This expansive vision of enforceable rights is a far cry from the constitutional coma which we are in today. Several eminent journalists, academics, students and others are languishing in India’s jails with little hope for reprieve.
In this hour of grave constitutional crisis, it is time to remember that it is our demand for rights that got us our independence from foreign dominion, a free Constitution and a secure Republic. If at all this Republic has to live up to the expectations of the Constitution and its founders, it can be achieved only by people demanding their constitutional rights which they conferred upon themselves and established the mechanisms for their enforcement.
There is an interesting parable from the Mahabharata that Dr Rajendra Prasad told the Constituent Assembly after his election as President of India. He recounted how Arjun had taken a vow that if he could not perform certain things before sunset, he would immolate himself. Unfortunately, he could not complete his tasks, and he was adamant in his resolve. Lord Krishna stepped in to prevent this self inflicted tragedy by saying, “if you sit and praise yourself or listen to praise by others, that would be equivalent to committing suicide and burning yourself; so you had better submit to that and your vow will be fulfilled.”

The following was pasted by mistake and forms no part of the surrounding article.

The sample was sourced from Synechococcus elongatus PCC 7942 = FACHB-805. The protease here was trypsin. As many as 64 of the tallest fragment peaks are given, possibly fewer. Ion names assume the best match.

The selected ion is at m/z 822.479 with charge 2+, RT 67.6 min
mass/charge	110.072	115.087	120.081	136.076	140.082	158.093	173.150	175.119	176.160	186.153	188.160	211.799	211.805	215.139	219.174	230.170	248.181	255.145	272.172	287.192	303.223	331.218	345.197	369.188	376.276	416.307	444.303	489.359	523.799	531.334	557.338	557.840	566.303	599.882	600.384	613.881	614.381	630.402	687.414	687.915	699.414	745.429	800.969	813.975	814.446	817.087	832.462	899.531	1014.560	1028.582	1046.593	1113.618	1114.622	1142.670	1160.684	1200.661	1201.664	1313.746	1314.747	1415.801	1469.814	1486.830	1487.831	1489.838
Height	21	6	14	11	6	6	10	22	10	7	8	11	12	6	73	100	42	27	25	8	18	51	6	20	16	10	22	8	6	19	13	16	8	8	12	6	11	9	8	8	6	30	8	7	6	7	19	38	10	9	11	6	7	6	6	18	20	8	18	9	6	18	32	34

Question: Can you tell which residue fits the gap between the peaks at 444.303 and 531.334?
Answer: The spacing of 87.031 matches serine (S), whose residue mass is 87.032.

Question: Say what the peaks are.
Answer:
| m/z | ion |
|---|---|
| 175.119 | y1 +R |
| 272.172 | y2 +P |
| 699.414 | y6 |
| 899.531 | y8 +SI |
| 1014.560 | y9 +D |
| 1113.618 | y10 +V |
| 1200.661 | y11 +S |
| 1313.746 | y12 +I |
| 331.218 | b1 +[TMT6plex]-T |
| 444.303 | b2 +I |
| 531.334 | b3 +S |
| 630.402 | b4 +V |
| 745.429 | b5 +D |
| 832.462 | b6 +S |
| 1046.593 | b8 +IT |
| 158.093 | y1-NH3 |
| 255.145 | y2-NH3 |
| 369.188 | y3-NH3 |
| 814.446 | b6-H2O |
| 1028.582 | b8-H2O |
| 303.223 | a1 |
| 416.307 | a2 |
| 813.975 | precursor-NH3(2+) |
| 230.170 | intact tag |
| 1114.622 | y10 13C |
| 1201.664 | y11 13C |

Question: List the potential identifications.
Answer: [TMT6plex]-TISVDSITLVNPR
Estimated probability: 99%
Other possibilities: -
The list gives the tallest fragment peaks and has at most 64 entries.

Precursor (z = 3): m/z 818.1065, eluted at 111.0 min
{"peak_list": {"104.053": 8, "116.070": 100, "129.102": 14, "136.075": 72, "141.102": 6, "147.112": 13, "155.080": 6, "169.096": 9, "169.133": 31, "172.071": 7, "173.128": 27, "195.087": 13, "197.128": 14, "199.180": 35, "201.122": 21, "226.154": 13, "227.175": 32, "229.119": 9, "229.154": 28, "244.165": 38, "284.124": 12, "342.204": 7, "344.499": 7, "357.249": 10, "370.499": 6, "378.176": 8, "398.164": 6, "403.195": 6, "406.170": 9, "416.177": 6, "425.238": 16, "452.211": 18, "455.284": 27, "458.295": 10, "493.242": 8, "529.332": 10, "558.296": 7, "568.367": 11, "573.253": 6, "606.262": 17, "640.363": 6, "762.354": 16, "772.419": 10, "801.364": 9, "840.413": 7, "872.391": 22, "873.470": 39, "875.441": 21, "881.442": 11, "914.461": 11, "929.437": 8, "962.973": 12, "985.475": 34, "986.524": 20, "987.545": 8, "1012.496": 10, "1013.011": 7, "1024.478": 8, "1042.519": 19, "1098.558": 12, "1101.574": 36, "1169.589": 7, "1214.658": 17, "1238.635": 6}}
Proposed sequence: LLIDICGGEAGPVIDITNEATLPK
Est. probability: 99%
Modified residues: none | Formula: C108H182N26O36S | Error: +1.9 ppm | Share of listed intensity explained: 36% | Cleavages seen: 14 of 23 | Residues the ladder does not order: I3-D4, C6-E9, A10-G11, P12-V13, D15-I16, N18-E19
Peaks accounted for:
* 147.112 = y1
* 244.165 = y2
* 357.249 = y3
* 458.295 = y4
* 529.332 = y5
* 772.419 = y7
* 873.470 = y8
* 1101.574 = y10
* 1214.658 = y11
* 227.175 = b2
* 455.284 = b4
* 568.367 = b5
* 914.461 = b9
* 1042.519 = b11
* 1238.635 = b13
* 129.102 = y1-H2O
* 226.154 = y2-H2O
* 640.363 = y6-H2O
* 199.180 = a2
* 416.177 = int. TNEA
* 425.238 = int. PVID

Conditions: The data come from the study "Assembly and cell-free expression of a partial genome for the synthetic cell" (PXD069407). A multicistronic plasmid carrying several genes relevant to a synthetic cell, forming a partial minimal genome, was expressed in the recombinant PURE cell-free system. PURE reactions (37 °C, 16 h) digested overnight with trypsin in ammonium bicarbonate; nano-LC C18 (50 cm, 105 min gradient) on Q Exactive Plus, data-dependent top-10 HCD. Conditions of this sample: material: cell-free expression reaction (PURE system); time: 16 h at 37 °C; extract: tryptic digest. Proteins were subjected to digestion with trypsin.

Through this brilliant allegory, Dr Prasad was warning the elected members not to destroy themselves through self-praise and flattery by their peers. For they had a larger purpose in hand post-independence and post our Constitution, namely to serve the people, which included securing the citizens their rights.
Santosh Paul is a Senior Advocate practicing at the Supreme Court of India.